Vinyl Bin: Monofonus Press
Thousand Foot Whale Claw, Trans Upper Egypt, John Wesley Coleman III, and Sands Hollow
Reviewed by Kevin Curtin, Fri., Nov. 30, 2012
Thousand Foot Whale ClawDope Moons Volume One (Monofonus Press)
The black-hole noise opening Dope Moons seems infinite, humming for minutes before a loop rezones the spacious ambience into a three-note bassline and a single repeated tone that rides out the astonishingly uneventful 20-minute time warp of side A. The flipside comes alive, by comparison, dwelling on the local quartet's kick drum and layers of analog chirps until a long, accelerated "woooooosh" ends it. This is an album without songs where nothing really happens, but somehow it doesn't suck.
Trans Upper EgyptNorth African Berserk (Monofonus Press)
This Italian quartet's dub basslines and wailing vox at times recall Public Image Ltd., only more exciting. Psychedelic weirdness, punk rock, and hypnotic repetition, Trans Upper Egypt drops nitroglycerin into the dance party punch bowl on its second release, a five-song EP. Atop an ace rhythm section that locks into unholy grooves lies radioactive guitar distortion and wildman vocals delivered in non-native English, which seem secondary until closer "TLW Are Deaf" hits like a deranged version of the Kinks' "You Really Got Me."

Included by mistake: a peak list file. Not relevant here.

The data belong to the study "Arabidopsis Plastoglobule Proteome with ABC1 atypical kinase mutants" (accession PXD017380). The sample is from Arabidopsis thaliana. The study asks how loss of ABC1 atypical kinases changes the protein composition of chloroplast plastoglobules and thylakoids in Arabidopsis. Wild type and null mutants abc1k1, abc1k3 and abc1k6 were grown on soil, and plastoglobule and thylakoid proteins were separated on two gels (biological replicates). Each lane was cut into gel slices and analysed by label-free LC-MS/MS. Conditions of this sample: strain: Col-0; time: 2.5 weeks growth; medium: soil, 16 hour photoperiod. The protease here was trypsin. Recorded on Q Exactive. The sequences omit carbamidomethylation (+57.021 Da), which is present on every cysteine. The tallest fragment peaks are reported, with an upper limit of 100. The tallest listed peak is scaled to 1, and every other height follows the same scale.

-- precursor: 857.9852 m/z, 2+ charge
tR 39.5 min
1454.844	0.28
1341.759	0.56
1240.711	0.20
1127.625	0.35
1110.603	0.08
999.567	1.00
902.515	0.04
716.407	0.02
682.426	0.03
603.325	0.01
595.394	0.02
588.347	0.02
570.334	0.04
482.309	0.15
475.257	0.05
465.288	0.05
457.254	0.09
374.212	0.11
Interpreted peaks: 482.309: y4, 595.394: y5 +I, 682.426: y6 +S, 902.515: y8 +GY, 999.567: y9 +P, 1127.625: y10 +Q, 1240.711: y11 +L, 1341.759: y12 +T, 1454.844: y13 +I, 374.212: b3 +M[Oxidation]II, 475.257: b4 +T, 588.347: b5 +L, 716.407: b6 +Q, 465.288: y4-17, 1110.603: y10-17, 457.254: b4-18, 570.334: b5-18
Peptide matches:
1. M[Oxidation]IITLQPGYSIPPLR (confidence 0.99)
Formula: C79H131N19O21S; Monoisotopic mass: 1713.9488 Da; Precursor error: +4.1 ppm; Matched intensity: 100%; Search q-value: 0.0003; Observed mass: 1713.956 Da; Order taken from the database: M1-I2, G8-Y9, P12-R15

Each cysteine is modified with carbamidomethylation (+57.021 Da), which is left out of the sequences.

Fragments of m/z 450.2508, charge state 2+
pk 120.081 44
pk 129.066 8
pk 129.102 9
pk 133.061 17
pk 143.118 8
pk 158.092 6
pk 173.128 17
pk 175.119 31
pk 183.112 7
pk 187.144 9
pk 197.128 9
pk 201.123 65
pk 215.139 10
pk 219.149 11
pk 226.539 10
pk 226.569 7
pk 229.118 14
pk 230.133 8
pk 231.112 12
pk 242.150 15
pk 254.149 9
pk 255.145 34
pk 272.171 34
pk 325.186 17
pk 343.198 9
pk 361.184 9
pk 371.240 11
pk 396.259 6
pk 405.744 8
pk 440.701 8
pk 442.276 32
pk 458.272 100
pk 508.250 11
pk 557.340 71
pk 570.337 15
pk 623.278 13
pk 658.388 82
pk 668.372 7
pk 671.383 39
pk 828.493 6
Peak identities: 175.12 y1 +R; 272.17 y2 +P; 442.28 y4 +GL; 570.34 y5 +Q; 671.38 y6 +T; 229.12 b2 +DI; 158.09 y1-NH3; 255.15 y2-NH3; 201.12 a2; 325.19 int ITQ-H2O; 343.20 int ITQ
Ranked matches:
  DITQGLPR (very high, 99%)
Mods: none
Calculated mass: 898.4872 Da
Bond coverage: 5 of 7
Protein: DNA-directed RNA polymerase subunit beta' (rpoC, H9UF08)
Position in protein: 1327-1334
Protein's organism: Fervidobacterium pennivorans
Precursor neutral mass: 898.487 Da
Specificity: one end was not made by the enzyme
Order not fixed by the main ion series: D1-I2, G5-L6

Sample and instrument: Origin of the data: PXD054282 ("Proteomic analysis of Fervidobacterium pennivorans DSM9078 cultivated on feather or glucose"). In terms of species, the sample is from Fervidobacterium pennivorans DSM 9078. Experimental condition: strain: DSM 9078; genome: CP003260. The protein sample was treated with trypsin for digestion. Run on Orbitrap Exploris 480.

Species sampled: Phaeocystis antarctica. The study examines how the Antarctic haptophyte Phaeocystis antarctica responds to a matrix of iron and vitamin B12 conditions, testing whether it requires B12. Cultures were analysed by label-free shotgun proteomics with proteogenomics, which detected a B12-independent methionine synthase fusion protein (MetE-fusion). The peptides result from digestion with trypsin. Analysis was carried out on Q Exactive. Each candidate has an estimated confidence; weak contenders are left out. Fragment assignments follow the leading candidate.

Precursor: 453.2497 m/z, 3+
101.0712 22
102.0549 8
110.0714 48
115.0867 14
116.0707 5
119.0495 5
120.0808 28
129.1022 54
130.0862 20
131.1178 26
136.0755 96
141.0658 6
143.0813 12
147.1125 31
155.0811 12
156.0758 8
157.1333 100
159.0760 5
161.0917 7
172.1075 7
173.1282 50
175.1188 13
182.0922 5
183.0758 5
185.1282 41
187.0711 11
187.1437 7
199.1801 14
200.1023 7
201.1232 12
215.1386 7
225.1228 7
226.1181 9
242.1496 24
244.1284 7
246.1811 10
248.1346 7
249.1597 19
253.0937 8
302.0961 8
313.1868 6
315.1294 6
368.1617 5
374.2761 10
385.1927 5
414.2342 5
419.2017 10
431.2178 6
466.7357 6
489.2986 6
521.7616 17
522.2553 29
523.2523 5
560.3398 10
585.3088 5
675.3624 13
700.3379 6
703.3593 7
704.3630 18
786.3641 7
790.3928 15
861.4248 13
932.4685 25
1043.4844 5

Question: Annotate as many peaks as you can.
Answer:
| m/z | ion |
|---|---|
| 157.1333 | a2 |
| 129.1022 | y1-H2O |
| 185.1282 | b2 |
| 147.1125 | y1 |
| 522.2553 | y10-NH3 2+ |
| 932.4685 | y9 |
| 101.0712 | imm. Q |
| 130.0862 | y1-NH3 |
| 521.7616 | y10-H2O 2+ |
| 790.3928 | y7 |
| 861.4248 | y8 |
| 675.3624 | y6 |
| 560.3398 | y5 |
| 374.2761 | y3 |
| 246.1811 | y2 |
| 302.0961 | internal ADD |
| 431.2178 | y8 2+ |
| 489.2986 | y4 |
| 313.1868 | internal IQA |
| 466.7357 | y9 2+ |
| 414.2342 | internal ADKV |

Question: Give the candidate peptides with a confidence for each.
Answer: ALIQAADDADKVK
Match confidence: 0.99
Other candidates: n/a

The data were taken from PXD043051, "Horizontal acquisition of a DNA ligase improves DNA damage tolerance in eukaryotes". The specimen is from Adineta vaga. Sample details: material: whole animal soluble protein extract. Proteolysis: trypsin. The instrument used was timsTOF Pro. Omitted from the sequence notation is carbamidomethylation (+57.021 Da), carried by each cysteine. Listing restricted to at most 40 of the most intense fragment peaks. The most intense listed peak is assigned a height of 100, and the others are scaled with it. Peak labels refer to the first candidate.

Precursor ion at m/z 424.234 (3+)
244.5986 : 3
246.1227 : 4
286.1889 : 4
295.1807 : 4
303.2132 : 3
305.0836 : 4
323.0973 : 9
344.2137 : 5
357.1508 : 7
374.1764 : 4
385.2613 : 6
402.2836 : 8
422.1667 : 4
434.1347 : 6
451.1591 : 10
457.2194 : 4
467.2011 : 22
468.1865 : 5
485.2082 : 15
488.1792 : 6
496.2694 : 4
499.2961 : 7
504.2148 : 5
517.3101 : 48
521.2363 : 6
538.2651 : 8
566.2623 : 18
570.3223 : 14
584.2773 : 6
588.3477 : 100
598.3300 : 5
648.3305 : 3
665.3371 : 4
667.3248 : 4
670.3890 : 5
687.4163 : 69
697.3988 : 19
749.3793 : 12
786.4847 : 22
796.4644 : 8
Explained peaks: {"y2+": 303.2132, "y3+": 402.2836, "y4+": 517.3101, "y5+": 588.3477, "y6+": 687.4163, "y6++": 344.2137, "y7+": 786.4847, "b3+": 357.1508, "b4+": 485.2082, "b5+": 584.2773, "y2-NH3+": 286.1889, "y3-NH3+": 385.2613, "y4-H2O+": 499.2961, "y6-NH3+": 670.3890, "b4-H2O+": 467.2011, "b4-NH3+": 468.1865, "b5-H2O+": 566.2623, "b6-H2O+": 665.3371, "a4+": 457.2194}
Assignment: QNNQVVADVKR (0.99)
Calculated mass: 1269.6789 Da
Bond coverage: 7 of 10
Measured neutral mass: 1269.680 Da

John Wesley Coleman IIINightmare on Silly Street (Monofonus Press)
Recorded with label boss Morgan Coy in the singer's kitchen (see album art), JWC's fifth solo album rivals Jackson Pollock with an acoustic guitar, splattering guitar pop with musical imprecision and lyrical immaturity that results in a weird beauty you can't imitate. With ludicrous acid adventure "Wild Zoo," internally focused "Cancer Inside," and sensitive "Psychiatrist," Nightmare on Silly Street loosens more of the local's renegade pop gems, side B spinning demo versions of the songs plus "Mud Chop Pork Chop," approximating a disturbing 4am CB radio confession.
Sands HollowHalf the Night Is Candlelight (Monofonus Press)
In between the short, lively instrumentals scattering this LP are stylistically diverse pop songs that take ice-cream-chord oldies, New Wave, and alt-folk foundations and psych them out with raw guitar leads and messy keyboards. That results in a concise, fast-moving album, with standout tracks "Watch Out" and "Education" demonstrating local collaborators Winston Chapman and Zachary Biggs' respect for melody, simplicity, and their best asset: good taste.